By Hillary Copsey, for SparkPeople
Walking to school can be a great way for kids to get some exercise and socialize with friends out in the fresh air. It helps get their heads straight for the school day and allows them to decompress on the way home after long hours behind a desk.
But for parents, it's hard to know when a child is old enough to walk alone safely.
The school district in which I live only offers busing for students who live more than two miles from school. My soon-to-be kindergartener is very active--he plays tee ball and has run kids' races--but I'm not sure he'd be able to walk four miles daily. I'm also fairly certain I'm not willing to ask him to, considering the lack of sidewalks in our neighborhood and on the couple of larger roads he would have to cross to get to school. For us, age 5 is too young. But growing up in a very small town, I had friends who lived on the same street as our elementary school who, even as kindergarteners, made the short walk home alone every day along the tree-shaded sidewalks. Every situation is different.
In a 2011 American Academy of Pediatrics study of students age 6 to 16, it was found that the use of ''active transportation'' (walking or biking) peaked around age 10. That sounds about right to me. In late elementary school, students are old enough to know and follow basic traffic laws and safety rules. They are also young enough to not yet need to be ferried regularly to and from extracurricular activities such as sports practices or music lessons.
When you're deciding if your child can walk alone to school, consider his ability to follow directions and solve problems--even when no one is watching. Will he know what to do if his normal route is blocked? Does he always, always remember to look both ways before he crosses the street? Your child's teacher and/or doctor might help you determine this. You also might check to see what other parents are allowing their same-age children to do. Despite the opportunity for horseplay, students walking in a group can be safer since the school is more likely to post crossing guards on well-traveled paths.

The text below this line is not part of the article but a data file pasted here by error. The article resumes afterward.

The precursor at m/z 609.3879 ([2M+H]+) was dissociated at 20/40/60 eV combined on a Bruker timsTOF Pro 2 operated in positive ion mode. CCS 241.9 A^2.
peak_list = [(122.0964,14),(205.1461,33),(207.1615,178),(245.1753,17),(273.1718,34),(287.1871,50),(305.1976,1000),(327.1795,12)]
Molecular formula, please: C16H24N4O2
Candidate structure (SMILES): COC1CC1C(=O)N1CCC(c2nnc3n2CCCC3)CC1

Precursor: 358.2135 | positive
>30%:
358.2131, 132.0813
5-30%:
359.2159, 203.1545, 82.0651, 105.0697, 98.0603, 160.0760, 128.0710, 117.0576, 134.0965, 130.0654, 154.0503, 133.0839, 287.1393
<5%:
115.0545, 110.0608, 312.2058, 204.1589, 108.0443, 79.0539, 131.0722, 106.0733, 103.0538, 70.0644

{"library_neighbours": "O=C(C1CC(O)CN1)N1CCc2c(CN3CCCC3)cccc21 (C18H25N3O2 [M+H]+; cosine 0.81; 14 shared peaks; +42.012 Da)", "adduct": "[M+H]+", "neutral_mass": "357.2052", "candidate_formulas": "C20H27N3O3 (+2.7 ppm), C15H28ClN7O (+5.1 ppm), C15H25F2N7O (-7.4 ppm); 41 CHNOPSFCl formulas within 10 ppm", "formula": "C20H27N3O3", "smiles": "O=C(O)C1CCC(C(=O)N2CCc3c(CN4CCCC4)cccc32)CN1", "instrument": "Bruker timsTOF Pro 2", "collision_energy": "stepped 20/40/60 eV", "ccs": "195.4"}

Walk to School Day, a one-day event to raise awareness for the need for walkable communities, is Oct. 3, 2012. The event was first organized in 1997 by the Partnership for a Walkable America and became an international campaign in 2000. Its website, www.walkbiketoschool.org, offers a comprehensive list of safety tips for children and parents planning walking routes to school.
The organization encourages you to look for routes where crossing guards are posted, find paths that minimize the number of times a child needs to cross a road, and keep students on lightly traveled roads, ideally on a sidewalk. Check to make sure there aren't loose dogs or other hazards on the route. Your local police department can help you find information about criminal activity in an area, as well as offer general safety tips and advice specific to your area.
I would also encourage you to keep an eye on your local news. Part of the reason I'm uncomfortable with my child walking to school until he's older is because, in the eight years we've lived here, at least half a dozen students have been clipped by car mirrors or even fatally hit while walking to school or waiting for a bus on dark, sidewalk-less streets. Working at our local newspaper, I've had to report on these accidents. Admittedly, it's made me a bit wary to send my kid off hiking through our streets. But I'd rather know about these accidents than assume my sprawling suburban city is just like the tiny town in which I was raised.
If your child is walking to school--especially when the mornings are dark--make sure he or she is wearing light-colored, reflective clothing. Flashing backpack lights also aren't a bad idea. And above all, teach your kids basic safety rules so that they'll know what to do when you're not there to help them navigate the streets and sidewalks.
How do your kids get to school? If they walk, are you concerned about letting them go by themselves?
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By Hillary Copsey, for SparkPeople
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